I didn’t realize how social I really was until the order was passed down by California’s state Governor to stay home. Stay home? I didn’t remember two consecutive days in my entire life, except for the times I was really sick when I stayed inside of a building. I was always outside, either running, driving, or hiking. When I got bored, I went outdoors until the day that I couldn’t.
Since 2012, I went hiking before every significant decision in life. I looked to nature for therapy. I found church on the trail, and I met and connected with so many amazing people while trying to climb to the top of mountains. I brought dozens of my favorite people out to the middle of nowhere to scare them with long-winded ghost stories by stoked fires that were made by my hand. Heck, I took that campfire safety quiz so many times that I memorized every version of the few questions included on the test word-for-word. I got a little little stir-crazy this week, and instead of finding a night hike or cranking it up to beast mode in the gym—I stayed home.
We know that right now, more than ever, we need to be smart and listen to the science to save lives. We’ve all learned from a young age what germs and sickness is and how it spreads. We’ve also learned from living that, yes, anyone can get sick, but that there are also practices embedded in our heads from when we were toddlers that can help prevent your exposure. Washing hands, socially distancing, and staying inside as much as possible is the right thing to do, which is why I agree with and respect the decision for state and local authorities to close our popular hiking trails and beaches. We can still take walks and run nearby for our physical and mental health, but crowding together in public places should really be avoided right now.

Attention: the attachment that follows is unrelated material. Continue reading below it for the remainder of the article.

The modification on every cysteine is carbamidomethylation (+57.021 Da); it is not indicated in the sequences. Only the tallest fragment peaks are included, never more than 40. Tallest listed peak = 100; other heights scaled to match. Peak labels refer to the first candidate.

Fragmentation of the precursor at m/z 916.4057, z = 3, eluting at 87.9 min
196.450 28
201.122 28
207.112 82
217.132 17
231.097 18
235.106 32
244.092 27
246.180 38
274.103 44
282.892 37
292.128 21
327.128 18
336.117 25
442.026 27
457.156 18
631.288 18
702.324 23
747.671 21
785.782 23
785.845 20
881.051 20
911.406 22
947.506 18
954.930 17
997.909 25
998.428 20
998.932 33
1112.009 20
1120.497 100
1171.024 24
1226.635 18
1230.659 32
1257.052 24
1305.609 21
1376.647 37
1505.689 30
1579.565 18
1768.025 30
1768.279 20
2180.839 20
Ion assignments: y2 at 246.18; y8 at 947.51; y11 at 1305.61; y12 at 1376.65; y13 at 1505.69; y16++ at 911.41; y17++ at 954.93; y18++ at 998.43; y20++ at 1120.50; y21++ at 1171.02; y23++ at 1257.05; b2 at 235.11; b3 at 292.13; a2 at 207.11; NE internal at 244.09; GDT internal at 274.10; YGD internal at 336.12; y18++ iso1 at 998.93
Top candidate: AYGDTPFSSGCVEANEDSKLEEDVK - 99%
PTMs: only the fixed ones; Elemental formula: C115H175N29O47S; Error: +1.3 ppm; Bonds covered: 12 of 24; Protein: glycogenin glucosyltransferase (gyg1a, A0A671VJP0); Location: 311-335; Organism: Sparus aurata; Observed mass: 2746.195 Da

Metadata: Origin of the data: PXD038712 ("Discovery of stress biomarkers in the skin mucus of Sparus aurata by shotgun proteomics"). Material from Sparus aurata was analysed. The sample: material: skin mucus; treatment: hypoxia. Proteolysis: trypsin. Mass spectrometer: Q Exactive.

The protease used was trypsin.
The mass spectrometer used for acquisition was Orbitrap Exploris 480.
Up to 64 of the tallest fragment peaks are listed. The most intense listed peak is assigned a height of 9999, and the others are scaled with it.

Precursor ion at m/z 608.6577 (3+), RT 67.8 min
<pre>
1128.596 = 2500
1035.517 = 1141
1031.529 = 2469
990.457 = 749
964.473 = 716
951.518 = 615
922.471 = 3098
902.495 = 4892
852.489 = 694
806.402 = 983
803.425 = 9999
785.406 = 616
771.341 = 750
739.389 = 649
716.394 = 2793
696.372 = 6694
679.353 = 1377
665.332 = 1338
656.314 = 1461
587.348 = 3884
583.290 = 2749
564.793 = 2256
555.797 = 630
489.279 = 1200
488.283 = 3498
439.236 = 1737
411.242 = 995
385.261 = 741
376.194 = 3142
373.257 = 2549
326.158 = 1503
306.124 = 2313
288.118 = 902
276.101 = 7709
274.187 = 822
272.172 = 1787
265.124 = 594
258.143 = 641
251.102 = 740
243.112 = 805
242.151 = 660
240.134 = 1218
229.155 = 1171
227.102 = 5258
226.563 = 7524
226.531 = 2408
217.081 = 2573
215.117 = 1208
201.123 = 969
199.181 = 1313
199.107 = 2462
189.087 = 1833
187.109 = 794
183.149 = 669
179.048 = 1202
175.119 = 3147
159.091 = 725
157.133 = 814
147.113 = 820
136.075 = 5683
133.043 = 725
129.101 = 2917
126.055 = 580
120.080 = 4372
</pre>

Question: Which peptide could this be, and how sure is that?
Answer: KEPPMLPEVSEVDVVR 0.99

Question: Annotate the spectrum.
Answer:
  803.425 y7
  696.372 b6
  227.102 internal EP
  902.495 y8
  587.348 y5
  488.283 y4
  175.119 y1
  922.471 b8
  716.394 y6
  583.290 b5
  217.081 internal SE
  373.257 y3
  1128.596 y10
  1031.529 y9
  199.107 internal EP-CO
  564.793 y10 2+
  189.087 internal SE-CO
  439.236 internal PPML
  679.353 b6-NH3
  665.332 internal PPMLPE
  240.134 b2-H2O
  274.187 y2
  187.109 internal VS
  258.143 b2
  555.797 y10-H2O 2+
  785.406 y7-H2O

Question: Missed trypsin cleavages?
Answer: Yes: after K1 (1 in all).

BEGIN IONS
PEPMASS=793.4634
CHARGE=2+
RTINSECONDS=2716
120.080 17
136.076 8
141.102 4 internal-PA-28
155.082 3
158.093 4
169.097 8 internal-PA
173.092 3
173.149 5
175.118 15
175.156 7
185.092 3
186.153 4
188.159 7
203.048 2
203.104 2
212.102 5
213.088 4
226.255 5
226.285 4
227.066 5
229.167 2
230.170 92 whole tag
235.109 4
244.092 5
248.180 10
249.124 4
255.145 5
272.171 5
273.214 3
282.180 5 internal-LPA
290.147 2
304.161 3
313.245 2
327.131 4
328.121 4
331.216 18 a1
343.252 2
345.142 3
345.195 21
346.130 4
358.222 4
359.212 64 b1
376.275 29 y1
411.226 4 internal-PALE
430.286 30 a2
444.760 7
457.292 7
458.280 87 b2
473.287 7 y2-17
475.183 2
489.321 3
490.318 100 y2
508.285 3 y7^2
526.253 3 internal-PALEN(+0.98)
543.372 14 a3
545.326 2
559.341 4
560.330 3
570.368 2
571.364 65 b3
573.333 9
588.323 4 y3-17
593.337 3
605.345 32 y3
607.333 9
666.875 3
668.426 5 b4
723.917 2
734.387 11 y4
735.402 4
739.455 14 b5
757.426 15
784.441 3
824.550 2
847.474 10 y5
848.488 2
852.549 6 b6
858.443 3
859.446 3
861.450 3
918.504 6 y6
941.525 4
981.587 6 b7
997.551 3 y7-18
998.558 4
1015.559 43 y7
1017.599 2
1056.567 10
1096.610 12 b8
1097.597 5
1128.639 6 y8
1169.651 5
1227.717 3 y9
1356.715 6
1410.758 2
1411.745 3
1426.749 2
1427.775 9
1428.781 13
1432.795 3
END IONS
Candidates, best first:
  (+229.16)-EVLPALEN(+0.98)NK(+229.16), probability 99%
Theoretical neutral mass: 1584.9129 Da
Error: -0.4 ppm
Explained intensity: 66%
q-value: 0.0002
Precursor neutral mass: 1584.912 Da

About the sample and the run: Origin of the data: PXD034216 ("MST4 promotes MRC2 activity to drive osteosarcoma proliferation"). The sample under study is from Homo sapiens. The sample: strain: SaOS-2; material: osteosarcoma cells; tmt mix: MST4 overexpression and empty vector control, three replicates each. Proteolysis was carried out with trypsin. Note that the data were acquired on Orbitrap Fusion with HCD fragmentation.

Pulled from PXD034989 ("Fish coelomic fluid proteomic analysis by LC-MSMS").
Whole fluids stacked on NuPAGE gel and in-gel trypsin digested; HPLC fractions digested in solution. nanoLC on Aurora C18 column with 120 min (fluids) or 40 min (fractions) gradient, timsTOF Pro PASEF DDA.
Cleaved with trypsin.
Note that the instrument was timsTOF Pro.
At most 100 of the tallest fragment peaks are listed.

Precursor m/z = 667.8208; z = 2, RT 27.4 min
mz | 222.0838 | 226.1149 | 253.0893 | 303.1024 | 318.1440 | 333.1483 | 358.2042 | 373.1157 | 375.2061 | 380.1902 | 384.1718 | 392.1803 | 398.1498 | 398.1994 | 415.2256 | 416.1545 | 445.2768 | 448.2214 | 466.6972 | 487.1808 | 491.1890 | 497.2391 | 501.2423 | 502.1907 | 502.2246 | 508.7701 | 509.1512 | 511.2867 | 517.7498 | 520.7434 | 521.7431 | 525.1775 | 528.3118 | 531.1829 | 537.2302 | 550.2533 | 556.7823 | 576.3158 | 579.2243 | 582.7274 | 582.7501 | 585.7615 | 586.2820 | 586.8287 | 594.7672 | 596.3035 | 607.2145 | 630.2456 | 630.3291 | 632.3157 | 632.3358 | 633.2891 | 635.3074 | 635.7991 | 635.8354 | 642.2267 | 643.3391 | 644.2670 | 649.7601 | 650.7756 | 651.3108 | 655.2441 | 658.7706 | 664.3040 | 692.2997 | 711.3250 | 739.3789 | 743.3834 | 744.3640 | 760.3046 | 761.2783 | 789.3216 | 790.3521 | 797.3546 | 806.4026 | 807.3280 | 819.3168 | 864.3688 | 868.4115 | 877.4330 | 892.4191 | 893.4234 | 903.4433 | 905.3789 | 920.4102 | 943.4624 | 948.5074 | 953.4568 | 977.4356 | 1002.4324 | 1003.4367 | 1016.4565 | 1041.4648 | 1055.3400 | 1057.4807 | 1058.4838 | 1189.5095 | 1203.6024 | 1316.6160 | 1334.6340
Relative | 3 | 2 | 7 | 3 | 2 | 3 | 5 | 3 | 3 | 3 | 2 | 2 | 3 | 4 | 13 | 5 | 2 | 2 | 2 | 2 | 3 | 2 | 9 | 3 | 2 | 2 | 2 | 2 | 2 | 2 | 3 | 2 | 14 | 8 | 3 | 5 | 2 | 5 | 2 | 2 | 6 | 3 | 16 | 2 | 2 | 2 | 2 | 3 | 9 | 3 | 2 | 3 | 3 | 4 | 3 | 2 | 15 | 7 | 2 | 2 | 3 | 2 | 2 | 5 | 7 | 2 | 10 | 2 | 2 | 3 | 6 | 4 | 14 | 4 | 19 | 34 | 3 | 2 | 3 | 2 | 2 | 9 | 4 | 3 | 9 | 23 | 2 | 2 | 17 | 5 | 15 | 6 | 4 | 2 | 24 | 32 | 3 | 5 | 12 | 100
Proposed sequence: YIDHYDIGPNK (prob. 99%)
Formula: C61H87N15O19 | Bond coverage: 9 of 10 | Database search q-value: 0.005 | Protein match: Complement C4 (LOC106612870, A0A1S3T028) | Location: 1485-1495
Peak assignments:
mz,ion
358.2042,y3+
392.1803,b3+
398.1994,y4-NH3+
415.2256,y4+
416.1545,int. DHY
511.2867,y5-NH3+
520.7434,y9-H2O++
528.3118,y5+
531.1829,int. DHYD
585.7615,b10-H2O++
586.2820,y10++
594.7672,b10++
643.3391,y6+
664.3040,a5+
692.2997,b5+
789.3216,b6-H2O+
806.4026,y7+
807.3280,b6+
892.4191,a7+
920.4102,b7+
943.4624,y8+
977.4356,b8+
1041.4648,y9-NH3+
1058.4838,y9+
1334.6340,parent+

The world feels as though it has gotten flipped upside down for all of us. There’s fear that you have for yourself and loved ones, uncertainty about the near future, and worry about everything else. However, learning how to bend and maneuver through these seemingly impossible obstacles together right now can keep us moving forward. We may not be able to reach out and touch loved ones right now, but there are so many other ways to connect, check on each other, and continue being social. I’ve set up an environment of endless video and audio conferencing calls to keep me focused on tackling projects, allow me to be my (apparently) social self, and keep me sane. I encourage you to use this time to connect with others, to create,and tackle projects, or finally get some rest if you can. Tell someone you care, thank a health care worker for remaining steadfast on the frontline, and stay healthy and safe.